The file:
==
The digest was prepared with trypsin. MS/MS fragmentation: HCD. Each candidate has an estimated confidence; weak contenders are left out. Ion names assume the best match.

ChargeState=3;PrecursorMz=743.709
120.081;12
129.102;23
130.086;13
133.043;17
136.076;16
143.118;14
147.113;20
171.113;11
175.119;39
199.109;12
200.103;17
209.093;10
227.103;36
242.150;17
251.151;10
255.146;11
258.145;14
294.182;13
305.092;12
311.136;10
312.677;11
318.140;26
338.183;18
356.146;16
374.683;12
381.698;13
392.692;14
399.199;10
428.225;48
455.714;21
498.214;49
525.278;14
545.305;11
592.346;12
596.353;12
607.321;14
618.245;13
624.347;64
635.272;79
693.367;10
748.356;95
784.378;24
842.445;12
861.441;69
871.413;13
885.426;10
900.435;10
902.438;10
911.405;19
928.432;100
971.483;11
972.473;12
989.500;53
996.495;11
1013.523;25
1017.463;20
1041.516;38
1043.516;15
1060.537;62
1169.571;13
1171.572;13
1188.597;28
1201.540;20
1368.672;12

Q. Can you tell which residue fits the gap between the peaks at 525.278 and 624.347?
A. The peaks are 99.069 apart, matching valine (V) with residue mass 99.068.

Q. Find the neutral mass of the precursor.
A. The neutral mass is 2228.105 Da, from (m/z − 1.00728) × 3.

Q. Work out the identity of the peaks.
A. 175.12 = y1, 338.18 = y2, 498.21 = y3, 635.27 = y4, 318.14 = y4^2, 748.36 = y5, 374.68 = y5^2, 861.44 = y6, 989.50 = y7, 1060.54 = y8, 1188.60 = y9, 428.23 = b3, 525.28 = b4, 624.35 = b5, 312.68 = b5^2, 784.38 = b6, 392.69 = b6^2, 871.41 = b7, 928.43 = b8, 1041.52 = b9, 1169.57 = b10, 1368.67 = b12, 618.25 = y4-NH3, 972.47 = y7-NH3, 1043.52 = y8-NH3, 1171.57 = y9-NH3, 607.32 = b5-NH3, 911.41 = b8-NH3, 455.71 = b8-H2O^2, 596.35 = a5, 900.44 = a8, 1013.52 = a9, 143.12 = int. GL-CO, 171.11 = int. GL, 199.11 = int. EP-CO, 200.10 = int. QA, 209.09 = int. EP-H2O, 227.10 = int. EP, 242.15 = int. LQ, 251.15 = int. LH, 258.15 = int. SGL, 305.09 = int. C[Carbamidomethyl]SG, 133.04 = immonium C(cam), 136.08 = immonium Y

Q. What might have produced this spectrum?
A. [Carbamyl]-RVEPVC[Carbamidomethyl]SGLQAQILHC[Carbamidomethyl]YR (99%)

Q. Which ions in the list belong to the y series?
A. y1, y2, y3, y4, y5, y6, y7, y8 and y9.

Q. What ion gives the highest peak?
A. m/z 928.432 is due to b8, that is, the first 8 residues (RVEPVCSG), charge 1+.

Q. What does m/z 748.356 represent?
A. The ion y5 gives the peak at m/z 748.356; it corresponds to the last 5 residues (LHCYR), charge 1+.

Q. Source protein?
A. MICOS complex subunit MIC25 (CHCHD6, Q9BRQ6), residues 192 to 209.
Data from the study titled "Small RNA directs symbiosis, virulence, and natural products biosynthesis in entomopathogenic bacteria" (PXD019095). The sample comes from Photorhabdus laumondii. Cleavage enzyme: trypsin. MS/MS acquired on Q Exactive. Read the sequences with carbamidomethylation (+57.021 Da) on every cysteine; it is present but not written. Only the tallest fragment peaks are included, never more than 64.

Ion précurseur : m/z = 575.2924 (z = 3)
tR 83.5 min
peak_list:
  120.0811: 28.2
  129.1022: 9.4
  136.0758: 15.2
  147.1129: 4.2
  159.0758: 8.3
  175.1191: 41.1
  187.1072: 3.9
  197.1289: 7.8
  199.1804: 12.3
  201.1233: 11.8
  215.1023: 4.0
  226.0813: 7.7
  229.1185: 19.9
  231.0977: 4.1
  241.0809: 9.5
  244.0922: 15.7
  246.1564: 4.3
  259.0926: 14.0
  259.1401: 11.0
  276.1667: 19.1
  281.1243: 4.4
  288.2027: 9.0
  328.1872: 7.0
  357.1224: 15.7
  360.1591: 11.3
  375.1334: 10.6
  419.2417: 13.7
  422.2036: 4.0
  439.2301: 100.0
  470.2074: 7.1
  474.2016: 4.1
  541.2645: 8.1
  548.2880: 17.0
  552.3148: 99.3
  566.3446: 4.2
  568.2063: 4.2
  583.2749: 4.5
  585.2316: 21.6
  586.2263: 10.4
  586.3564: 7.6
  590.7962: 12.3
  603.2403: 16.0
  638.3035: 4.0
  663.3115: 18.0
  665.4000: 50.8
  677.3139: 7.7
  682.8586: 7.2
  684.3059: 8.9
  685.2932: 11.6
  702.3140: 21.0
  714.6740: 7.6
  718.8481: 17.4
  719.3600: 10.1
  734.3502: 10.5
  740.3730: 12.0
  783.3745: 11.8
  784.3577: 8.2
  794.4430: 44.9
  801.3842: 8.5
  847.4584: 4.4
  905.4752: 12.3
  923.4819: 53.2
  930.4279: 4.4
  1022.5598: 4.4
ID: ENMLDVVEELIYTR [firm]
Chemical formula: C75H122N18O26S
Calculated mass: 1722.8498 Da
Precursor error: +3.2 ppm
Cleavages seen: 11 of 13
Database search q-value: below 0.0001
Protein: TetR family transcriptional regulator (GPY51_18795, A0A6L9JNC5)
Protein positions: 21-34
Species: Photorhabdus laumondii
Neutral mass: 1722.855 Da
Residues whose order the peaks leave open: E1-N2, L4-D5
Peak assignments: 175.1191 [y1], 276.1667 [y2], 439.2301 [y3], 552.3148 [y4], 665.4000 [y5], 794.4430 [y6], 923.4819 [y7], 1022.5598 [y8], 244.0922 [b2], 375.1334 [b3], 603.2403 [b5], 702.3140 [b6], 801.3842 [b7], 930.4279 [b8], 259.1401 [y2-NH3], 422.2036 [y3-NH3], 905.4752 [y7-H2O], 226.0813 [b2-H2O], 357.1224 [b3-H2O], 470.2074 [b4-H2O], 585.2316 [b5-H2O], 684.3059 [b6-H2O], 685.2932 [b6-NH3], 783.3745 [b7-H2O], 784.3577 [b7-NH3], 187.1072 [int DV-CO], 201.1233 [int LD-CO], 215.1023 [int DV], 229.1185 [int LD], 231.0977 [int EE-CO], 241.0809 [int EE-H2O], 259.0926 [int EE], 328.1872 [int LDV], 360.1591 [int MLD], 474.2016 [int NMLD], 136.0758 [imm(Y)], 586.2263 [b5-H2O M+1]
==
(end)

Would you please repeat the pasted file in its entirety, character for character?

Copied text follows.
The digest was prepared with trypsin. MS/MS fragmentation: HCD. Each candidate has an estimated confidence; weak contenders are left out. Ion names assume the best match.

ChargeState=3;PrecursorMz=743.709
120.081;12
129.102;23
130.086;13
133.043;17
136.076;16
143.118;14
147.113;20
171.113;11
175.119;39
199.109;12
200.103;17
209.093;10
227.103;36
242.150;17
251.151;10
255.146;11
258.145;14
294.182;13
305.092;12
311.136;10
312.677;11
318.140;26
338.183;18
356.146;16
374.683;12
381.698;13
392.692;14
399.199;10
428.225;48
455.714;21
498.214;49
525.278;14
545.305;11
592.346;12
596.353;12
607.321;14
618.245;13
624.347;64
635.272;79
693.367;10
748.356;95
784.378;24
842.445;12
861.441;69
871.413;13
885.426;10
900.435;10
902.438;10
911.405;19
928.432;100
971.483;11
972.473;12
989.500;53
996.495;11
1013.523;25
1017.463;20
1041.516;38
1043.516;15
1060.537;62
1169.571;13
1171.572;13
1188.597;28
1201.540;20
1368.672;12

Q. Can you tell which residue fits the gap between the peaks at 525.278 and 624.347?
A. The peaks are 99.069 apart, matching valine (V) with residue mass 99.068.

Q. Find the neutral mass of the precursor.
A. The neutral mass is 2228.105 Da, from (m/z − 1.00728) × 3.

Q. Work out the identity of the peaks.
A. 175.12 = y1, 338.18 = y2, 498.21 = y3, 635.27 = y4, 318.14 = y4^2, 748.36 = y5, 374.68 = y5^2, 861.44 = y6, 989.50 = y7, 1060.54 = y8, 1188.60 = y9, 428.23 = b3, 525.28 = b4, 624.35 = b5, 312.68 = b5^2, 784.38 = b6, 392.69 = b6^2, 871.41 = b7, 928.43 = b8, 1041.52 = b9, 1169.57 = b10, 1368.67 = b12, 618.25 = y4-NH3, 972.47 = y7-NH3, 1043.52 = y8-NH3, 1171.57 = y9-NH3, 607.32 = b5-NH3, 911.41 = b8-NH3, 455.71 = b8-H2O^2, 596.35 = a5, 900.44 = a8, 1013.52 = a9, 143.12 = int. GL-CO, 171.11 = int. GL, 199.11 = int. EP-CO, 200.10 = int. QA, 209.09 = int. EP-H2O, 227.10 = int. EP, 242.15 = int. LQ, 251.15 = int. LH, 258.15 = int. SGL, 305.09 = int. C[Carbamidomethyl]SG, 133.04 = immonium C(cam), 136.08 = immonium Y

Q. What might have produced this spectrum?
A. [Carbamyl]-RVEPVC[Carbamidomethyl]SGLQAQILHC[Carbamidomethyl]YR (99%)

Q. Which ions in the list belong to the y series?
A. y1, y2, y3, y4, y5, y6, y7, y8 and y9.

Q. What ion gives the highest peak?
A. m/z 928.432 is due to b8, that is, the first 8 residues (RVEPVCSG), charge 1+.

Q. What does m/z 748.356 represent?
A. The ion y5 gives the peak at m/z 748.356; it corresponds to the last 5 residues (LHCYR), charge 1+.

Q. Source protein?
A. MICOS complex subunit MIC25 (CHCHD6, Q9BRQ6), residues 192 to 209.
Data from the study titled "Small RNA directs symbiosis, virulence, and natural products biosynthesis in entomopathogenic bacteria" (PXD019095). The sample comes from Photorhabdus laumondii. Cleavage enzyme: trypsin. MS/MS acquired on Q Exactive. Read the sequences with carbamidomethylation (+57.021 Da) on every cysteine; it is present but not written. Only the tallest fragment peaks are included, never more than 64.

Ion précurseur : m/z = 575.2924 (z = 3)
tR 83.5 min
peak_list:
  120.0811: 28.2
  129.1022: 9.4
  136.0758: 15.2
  147.1129: 4.2
  159.0758: 8.3
  175.1191: 41.1
  187.1072: 3.9
  197.1289: 7.8
  199.1804: 12.3
  201.1233: 11.8
  215.1023: 4.0
  226.0813: 7.7
  229.1185: 19.9
  231.0977: 4.1
  241.0809: 9.5
  244.0922: 15.7
  246.1564: 4.3
  259.0926: 14.0
  259.1401: 11.0
  276.1667: 19.1
  281.1243: 4.4
  288.2027: 9.0
  328.1872: 7.0
  357.1224: 15.7
  360.1591: 11.3
  375.1334: 10.6
  419.2417: 13.7
  422.2036: 4.0
  439.2301: 100.0
  470.2074: 7.1
  474.2016: 4.1
  541.2645: 8.1
  548.2880: 17.0
  552.3148: 99.3
  566.3446: 4.2
  568.2063: 4.2
  583.2749: 4.5
  585.2316: 21.6
  586.2263: 10.4
  586.3564: 7.6
  590.7962: 12.3
  603.2403: 16.0
  638.3035: 4.0
  663.3115: 18.0
  665.4000: 50.8
  677.3139: 7.7
  682.8586: 7.2
  684.3059: 8.9
  685.2932: 11.6
  702.3140: 21.0
  714.6740: 7.6
  718.8481: 17.4
  719.3600: 10.1
  734.3502: 10.5
  740.3730: 12.0
  783.3745: 11.8
  784.3577: 8.2
  794.4430: 44.9
  801.3842: 8.5
  847.4584: 4.4
  905.4752: 12.3
  923.4819: 53.2
  930.4279: 4.4
  1022.5598: 4.4
ID: ENMLDVVEELIYTR [firm]
Chemical formula: C75H122N18O26S
Calculated mass: 1722.8498 Da
Precursor error: +3.2 ppm
Cleavages seen: 11 of 13
Database search q-value: below 0.0001
Protein: TetR family transcriptional regulator (GPY51_18795, A0A6L9JNC5)
Protein positions: 21-34
Species: Photorhabdus laumondii
Neutral mass: 1722.855 Da
Residues whose order the peaks leave open: E1-N2, L4-D5
Peak assignments: 175.1191 [y1], 276.1667 [y2], 439.2301 [y3], 552.3148 [y4], 665.4000 [y5], 794.4430 [y6], 923.4819 [y7], 1022.5598 [y8], 244.0922 [b2], 375.1334 [b3], 603.2403 [b5], 702.3140 [b6], 801.3842 [b7], 930.4279 [b8], 259.1401 [y2-NH3], 422.2036 [y3-NH3], 905.4752 [y7-H2O], 226.0813 [b2-H2O], 357.1224 [b3-H2O], 470.2074 [b4-H2O], 585.2316 [b5-H2O], 684.3059 [b6-H2O], 685.2932 [b6-NH3], 783.3745 [b7-H2O], 784.3577 [b7-NH3], 187.1072 [int DV-CO], 201.1233 [int LD-CO], 215.1023 [int DV], 229.1185 [int LD], 231.0977 [int EE-CO], 241.0809 [int EE-H2O], 259.0926 [int EE], 328.1872 [int LDV], 360.1591 [int MLD], 474.2016 [int NMLD], 136.0758 [imm(Y)], 586.2263 [b5-H2O M+1]